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Why leaders are no longer needed in an agile context – truth or myth?

Susanne Katharina Ruff
September 28, 2020

What precisely is this thing called agile?

Agile working means cross-functional collaboration to deliver concrete and measurable value within short structured time intervals. Therefore, the removal of silo thinking, and the use of swarm intelligence are among the most important framework conditions of agile organizations. A clear vision and a radical willingness to change are also crucial for the whole organization because setting up agile project organizations does not necessarily mean that the organization itself is also ready for agile structures. This challenge usually becomes visible when employees in agile projects are disciplinary managed out of the traditional line organization. Agile working requires and promotes an agile corporate culture and is consequently one of the key factors for organizational dexterity as a future success factor for companies.

Why do we need to rethink leadership?

In the traditionally hierarchical environment, leaders play a comparatively more authoritarian, directive, and controlling role because the possibilities to take over responsibility and to organize themselves are less pronounced among their employees than in an agile team. However, various Capgemini studies (e.g. Virtual organizations need real leadership or The Digital Talent Gap) show that current and especially future employees attach increasing importance to creative freedom, cooperation on an equal footing, as well as trust and support when choosing an employer. In order to meet these expectations, leadership must also change in non-agile environments. The needs and wishes of employees are becoming increasingly important. We are convinced that this requires a new leadership role.

The first step to dexterity: A new understanding of leadership

In the role of Agile Ambassador, leaders combine agile values with existent organizational values and bring them to life in more agile structures. By supporting the development of an agile mind set and methodically enabling agile ways of working, they create the necessary environment for self-organized work. In this environment, boundaries should be broad enough for employees to try out their new roles and responsibilities as well as live the agile values. However, the boundaries should also be tight enough to convey a sense of security. This includes a positive error culture and an open attitude to feedback – both must be actively introduced, exemplified, and sustainably established by leaders. This requires that the leadership team itself acquires a common and shared understanding of agility and can learn from each other (see Capgemini’s Agile at Scale study).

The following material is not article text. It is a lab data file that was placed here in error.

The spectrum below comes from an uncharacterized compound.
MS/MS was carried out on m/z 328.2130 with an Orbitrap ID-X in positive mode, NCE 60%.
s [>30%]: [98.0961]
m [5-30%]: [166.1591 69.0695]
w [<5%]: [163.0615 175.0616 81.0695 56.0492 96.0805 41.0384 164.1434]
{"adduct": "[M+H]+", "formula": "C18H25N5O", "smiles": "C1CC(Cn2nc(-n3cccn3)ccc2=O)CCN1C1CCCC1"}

In the role of agile ambassador, executives understand themselves as true servant leaders, and can also be effective in hierarchical environments. They not only know agile methodologies, but also lead on an equal footing and with a lot of trust and enablement competence. Agile leadership focuses on the comprehensive enablement and empowerment of employees. This goes along with the expectation of employees for their leaders to exemplify agile principles such as adaptability, willingness to learn, and self-organization, as pioneers, and to encourage their agile teams to do the same.

But how to start?

Executives should be self-reflective and able to assess for themselves the extent to which their behavior is already in line with agile leadership. The following questions can help to reflect:

  1. What do the agile principles mean to me? How could my organization benefit from them? To what extent and how do I want to integrate them into my daily work and bring them to life?
  2. How can I put more responsibility into the teams and learn to have the necessary confidence?
  3. How can I ensure good cooperation with areas that are not (yet) agile?

Agile leadership does not need an agile environment. Executives can start leading in a more agile way everywhere and directly in their daily working environment and establish an agile mindset. Just start trying and celebrate small steps already as successes.

Thanks to the co-authors Thi Hoang Anh Nguyen and Stefanie Janssen.